COLUMBIA — A surge of young voters helped propel Democrat Barack Obama to victory in Tuesday’s state primary and may have been a key factor in the high turnout.
Voter turnout in Boone County for the primary was more than double the 2004 primary turnout. This year, a total of 41,877 voters cast ballots in the county, according to the Secretary of State’s Web site. About 15,700 ballots were cast in the 2004 primary.
Boone County Clerk Wendy Noren said she noticed an increase in participation among the county’s young voters. Her office will compile voter demographics in the coming weeks, she said.
There was also an increase in the number of younger volunteers working at polling places, she added.
“We had a huge number of young people volunteer, which is a huge anomaly in this country,” Noren said. “Our older workers love it.”
The large turnout was also due, in part, to the nature of this year’s presidential race, Noren said.
High turnouts were reported across Missouri. Some of the voters contributing to this trend were participating in a primary for the first time.
Clint McMillen, 28, voted in the primary this year, but said he did not take part in the 2004 primary.
“I just wasn’t really aware of the primary process, being relatively young,” he said.
McMillen said he and his wife, Anna, were motivated to vote because of their dissatisfaction with the current president.
“That’s been the source of our excitement,” he said.
Nate Kennedy, president of the College Democrats of Missouri, also noted the increase in young voters.
“It’s the issues that are bringing the young people out, and the message of hope,” Kennedy said.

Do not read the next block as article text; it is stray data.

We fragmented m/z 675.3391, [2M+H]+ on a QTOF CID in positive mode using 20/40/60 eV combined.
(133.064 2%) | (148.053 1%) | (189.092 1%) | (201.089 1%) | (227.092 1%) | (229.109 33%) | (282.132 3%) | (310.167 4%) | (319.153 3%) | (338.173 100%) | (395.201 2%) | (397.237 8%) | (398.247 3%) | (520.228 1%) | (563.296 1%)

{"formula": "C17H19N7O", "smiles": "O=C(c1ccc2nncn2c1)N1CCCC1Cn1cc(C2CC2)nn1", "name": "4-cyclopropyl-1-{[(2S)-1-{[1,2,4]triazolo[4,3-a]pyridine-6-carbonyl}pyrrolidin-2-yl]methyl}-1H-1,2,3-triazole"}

With so many active college students, he said, Boone and St. Louis county votes helped Obama overtake Hillary Clinton in the late stages of the primary coverage.
“We definitely turned out the winning margin for Obama,” Kennedy said.
As results rolled in across the country on election night, Boone County’s results lagged behind other Missouri counties. Both Boone and St. Louis counties were not fully reported until late into the evening.
While Clinton appeared to have a majority in Missouri for most of the night, Obama won the two counties with a margin that was enough to put him on top in the tallies for the state.
The Republican race ended up just as tight in Missouri, with McCain narrowly edging out Romney for the win, though Romney took Boone County. Romney dropped out of the presidential race earlier today.
Noren recognized that while Boone County may have been a bit behind in reporting results, the delay was due to efforts to ensure accuracy. Her office employs practices other counties do not in order to check totals, she said.
“They aren’t requirements,” Noren said. “They are the steps you should take to have as few corrections after the election as possible.”
These measures include reconciling the number of votes recorded by the ballot machines with the number listed on the voter registries. She said the process is time-consuming, which accounts for part of the delay in Boone County’s report.
Most counties do this cross-checking in the weeks following the election, Noren said.
The clerk’s office also dealt with over 2,000 changes of address on the day of the primary, she said.
Voters must alert the clerk if their address has changed before they can vote, and many residents did not do this before Tuesday. Almost 5 percent of the people who showed up at polling places had to register a new address, then vote at a different location, Noren said.
Because the staff dealt with such issues during the day, they started counting votes later than expected that evening.